The Marston Vale is subject to temperature inversion where the local topography creates a ‘bowl’ like feature https://www.theguardian.com/news/2016/feb/29/weatherwatch-temperature-inversion-mist-moisture-pollution-high-ground. This was demonstrated during the activity of the Brickworks in the area where visible emissions (which happened to be coloured brick-orange) were being ‘dragged down’ towards ground level. Inversion layers are areas where the normal decrease in air temperature with increasing altitude is reversed – and air above the ground is warmer than the air below it.
Inversion layers are significant to meteorology because they block atmospheric flow – which in turn – causes the air over an area experiencing an inversion to become stable.
Areas experiencing inversions with heavy pollution are prone to unhealthy air and an increase in smog when an inversion is present because they trap pollutants at ground level instead of circulating them away.
Air not subject to a temperature inversion event will decrease at a rate of 3.5°F for every 1000 feet up into the atmosphere. When this normal cycle is present it is considered an unstable air mass – and air constantly flows between the warm and cool areas. As such the air is better able to mix and spread around pollutants.
During an inversion event temperatures increase with increasing altitude. The warm inversion layer then acts as a cap and stops atmospheric mixing. This is why inversion layers are called stable air masses. They occur most often when a warm – less dense air mass moves over a dense – cold air mass. This can happen – for example – when the air near the ground rapidly loses its heat on a clear night. In this situation the ground becomes cooled quickly while the air above it retains the heat the ground was holding during the day.
As in the case of the Marston Vale – topography can also play a role in creating a temperature inversion since it can sometimes cause cold air to flow from high ridges down into valleys. This cold air then pushes under the warmer air rising from the valley, creating the inversion.
Rookery South is in a basin – low lying with a ridge of upland surrounding it. Rookery South lies 38m (124.7 ft) above sea level
The height of the stack at 105m (344.5ft) (of which some will be below ground level in the pit) make it lower than the highest points along the rim of the ‘bowl’ at Cranfield of 112m and Lidlington at 130m.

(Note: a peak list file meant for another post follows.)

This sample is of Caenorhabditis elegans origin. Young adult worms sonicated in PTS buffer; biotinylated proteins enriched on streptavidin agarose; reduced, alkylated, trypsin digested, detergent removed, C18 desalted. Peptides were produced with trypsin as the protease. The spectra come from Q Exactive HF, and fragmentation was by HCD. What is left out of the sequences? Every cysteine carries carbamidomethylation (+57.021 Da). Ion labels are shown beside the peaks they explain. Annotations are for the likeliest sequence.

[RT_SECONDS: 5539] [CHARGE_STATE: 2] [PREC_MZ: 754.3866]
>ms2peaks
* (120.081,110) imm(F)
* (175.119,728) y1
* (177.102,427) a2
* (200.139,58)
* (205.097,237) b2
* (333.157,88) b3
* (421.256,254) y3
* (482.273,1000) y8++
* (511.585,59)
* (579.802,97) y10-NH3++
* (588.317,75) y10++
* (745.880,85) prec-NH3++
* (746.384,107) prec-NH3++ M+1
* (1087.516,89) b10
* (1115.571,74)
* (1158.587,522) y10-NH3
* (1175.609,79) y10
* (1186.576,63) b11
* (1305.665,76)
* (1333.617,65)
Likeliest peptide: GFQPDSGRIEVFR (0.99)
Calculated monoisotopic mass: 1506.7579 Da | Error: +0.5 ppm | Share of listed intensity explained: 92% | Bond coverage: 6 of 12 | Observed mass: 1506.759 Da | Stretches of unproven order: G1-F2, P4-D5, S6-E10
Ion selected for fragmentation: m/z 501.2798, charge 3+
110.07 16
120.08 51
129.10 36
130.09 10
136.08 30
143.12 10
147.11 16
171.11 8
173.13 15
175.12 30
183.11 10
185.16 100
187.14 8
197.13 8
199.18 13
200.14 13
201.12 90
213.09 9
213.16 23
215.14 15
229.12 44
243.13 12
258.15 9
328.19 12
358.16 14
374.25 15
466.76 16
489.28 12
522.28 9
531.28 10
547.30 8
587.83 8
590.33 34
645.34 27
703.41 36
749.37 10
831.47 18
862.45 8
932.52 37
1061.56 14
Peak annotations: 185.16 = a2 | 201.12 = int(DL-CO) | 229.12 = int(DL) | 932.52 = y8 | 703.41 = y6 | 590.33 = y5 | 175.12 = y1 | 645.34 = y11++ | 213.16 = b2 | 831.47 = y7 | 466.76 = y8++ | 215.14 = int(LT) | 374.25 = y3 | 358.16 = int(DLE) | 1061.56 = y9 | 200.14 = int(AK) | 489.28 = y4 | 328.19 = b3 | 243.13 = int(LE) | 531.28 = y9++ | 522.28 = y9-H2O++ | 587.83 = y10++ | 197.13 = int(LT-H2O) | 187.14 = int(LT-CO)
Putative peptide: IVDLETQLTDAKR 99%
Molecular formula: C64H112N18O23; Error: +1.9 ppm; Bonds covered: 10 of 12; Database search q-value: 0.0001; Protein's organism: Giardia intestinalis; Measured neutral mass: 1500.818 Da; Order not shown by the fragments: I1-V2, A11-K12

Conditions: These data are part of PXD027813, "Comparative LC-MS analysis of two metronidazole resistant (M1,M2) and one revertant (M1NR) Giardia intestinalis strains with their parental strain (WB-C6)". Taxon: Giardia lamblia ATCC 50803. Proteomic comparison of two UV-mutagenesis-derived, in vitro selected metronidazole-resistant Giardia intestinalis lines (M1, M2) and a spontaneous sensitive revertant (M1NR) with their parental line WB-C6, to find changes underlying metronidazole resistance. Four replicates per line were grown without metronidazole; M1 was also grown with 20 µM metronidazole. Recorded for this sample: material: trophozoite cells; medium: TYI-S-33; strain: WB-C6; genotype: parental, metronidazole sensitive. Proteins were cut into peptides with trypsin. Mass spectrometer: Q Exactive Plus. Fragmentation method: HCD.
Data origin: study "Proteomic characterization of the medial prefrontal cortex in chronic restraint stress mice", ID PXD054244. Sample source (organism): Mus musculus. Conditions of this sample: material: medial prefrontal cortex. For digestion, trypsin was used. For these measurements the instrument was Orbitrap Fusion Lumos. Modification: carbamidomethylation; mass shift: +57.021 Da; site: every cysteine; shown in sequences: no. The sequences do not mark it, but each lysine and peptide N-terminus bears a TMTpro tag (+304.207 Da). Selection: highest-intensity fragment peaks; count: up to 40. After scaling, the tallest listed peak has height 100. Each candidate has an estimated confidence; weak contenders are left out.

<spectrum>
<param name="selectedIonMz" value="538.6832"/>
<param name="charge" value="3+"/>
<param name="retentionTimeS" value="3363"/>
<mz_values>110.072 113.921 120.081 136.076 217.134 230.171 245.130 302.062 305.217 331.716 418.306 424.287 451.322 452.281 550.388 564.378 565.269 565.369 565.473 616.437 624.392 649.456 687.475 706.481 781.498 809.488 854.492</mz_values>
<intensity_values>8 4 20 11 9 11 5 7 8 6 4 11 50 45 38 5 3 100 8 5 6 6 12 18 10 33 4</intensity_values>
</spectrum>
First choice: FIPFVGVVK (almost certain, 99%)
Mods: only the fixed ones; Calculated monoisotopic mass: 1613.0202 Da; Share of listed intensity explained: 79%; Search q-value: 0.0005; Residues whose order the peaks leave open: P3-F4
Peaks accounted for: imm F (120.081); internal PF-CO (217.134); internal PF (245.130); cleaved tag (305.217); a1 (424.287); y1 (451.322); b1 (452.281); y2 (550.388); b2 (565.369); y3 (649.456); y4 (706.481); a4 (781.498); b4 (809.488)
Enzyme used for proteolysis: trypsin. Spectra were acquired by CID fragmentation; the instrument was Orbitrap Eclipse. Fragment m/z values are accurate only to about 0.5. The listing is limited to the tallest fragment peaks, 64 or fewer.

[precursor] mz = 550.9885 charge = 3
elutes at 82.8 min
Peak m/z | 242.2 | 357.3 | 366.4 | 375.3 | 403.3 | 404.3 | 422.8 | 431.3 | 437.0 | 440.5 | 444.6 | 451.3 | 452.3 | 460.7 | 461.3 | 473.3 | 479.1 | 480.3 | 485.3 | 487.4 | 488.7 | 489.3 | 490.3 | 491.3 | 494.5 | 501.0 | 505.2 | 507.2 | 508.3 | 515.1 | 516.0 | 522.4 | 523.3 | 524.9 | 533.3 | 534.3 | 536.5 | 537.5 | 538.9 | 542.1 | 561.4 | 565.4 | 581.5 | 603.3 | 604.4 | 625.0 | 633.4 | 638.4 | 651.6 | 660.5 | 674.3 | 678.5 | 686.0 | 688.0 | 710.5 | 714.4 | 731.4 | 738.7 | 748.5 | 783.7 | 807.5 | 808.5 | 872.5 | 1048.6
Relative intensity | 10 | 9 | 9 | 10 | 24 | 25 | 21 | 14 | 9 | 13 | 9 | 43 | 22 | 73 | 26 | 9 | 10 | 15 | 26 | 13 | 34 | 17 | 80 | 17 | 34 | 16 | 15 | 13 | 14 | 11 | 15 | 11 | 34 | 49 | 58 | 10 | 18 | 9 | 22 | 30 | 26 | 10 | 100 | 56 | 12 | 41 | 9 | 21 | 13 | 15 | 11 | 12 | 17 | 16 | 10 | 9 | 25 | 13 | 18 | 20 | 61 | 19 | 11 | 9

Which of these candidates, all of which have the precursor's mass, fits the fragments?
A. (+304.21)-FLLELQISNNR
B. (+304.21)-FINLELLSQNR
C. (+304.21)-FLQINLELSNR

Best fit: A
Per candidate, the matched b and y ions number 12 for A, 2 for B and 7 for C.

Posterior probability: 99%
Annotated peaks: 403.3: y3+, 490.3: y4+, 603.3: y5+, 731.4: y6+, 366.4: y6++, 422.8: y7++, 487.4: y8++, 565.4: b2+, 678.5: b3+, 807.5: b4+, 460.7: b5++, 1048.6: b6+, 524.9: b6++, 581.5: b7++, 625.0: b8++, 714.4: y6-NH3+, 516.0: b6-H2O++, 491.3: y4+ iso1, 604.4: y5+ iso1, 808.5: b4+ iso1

Bedfordshire Geology Group neither supports nor opposes the Covanta proposals but have allowed BACI to reproduce this topography map from “The Mapping of Landscapes, Geology and Soils of Bedfordshire & Cambridgeshire” by Timothy Farewell, Peter Friend, Martin Whiteley and Joanna Zawadzka. http://www.bedfordshiregeologygroup.org.uk/landforms.html
During low pressure depressions coming across from the South West – the air will be moving both upwards and in an anti-clockwise direction- but due to the height of the stack in comparison to the ridge around the Vale – it is unlikely the emissions would be lifted enough to clear the ridge.
During a high pressure system weather system – an anti cyclone – air moves slowly in a clockwise direction and instead of uplifting it descends from the Troposphere to the ground compressing as it does so – and the air pressure increases with this compression.
A resident requested information from the Met Office regarding the number of high pressure system days for the 12 months from the 1st June 2010 to the 31st May 2011 – as evidence for the planning stage hearings – which were as follows:
- Greater than or equal to 1016.0 hPa: 233 days
- Greater than or equal to 1024.0 hPa: 89 days
- Greater than or equal to 1032 hPa: 24 days
During these high pressure systems – sometimes a layer of warmer air slides over the top of the descending air where it can act like a blanket and hold down the air and its pollutants. This is what is referred to as a temperature inversion event.